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Film Adaptation as Political Orthodoxy and Its Dilemmas: The Case of Xia Yan in the 1950s and 1960s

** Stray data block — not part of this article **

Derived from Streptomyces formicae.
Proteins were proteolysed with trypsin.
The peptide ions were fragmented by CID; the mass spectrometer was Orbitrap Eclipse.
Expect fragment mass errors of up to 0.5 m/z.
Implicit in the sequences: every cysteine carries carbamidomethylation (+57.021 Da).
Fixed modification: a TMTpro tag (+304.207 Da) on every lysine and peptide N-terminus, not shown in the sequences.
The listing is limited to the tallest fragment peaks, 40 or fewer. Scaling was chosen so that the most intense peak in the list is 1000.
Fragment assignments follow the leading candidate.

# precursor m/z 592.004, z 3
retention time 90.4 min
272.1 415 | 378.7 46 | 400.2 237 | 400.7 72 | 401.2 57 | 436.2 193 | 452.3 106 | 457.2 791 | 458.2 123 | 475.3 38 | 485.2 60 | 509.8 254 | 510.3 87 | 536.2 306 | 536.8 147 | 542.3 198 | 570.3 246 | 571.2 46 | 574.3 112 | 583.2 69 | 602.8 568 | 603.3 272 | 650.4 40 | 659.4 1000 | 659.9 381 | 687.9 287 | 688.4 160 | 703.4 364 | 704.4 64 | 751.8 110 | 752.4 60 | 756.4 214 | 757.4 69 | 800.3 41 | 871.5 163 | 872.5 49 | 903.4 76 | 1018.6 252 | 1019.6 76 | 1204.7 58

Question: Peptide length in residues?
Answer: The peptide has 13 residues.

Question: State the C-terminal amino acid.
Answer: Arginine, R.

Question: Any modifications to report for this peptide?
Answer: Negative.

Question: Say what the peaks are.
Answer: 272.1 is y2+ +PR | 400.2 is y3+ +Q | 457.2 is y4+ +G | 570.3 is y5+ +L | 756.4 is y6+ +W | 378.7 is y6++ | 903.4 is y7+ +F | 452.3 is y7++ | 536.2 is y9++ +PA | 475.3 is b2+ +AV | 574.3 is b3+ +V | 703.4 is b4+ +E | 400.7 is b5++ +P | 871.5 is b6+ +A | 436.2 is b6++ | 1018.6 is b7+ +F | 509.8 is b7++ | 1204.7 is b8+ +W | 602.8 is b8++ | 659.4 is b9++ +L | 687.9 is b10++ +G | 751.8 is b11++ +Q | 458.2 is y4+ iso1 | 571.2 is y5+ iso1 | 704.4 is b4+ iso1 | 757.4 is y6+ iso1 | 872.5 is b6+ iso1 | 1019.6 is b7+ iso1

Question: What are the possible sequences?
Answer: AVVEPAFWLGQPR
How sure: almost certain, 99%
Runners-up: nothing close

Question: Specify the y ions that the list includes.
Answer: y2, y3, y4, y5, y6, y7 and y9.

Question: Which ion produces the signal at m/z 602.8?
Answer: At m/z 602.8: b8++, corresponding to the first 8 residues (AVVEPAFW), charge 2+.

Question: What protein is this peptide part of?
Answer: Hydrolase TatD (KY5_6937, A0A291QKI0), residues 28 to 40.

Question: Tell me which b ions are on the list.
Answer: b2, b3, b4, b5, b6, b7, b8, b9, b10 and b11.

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Xia Yan (1900–95), a very important leftist filmmaker in the 1930s, preferred film adaptation after 1949. This paper, by reading several of Xia Yan’s films written in the 1950s and 1960s against their literary sources, explores the changes he made to the sources and the strategies he used. It also outlines the different positions he took and the cultural history glimpsed through the films and Xia Yan’s role in them. This paper then analyzes how Xia Yan acted as a conformist vanguard repeating and re-enforcing the official ideology, as is shown in his adaptations of The New Year’s Sacrifice and Revolutionary Family. He was an ambivalent critic in the adaptation of The Lin Family Shop with its petite-bourgeois protagonist and its perhaps unintentional deconstruction of the official version of history. While, he reserved his humanistic concerns incognito for Hong Kong in the adaptation of Between Smiles and Tears.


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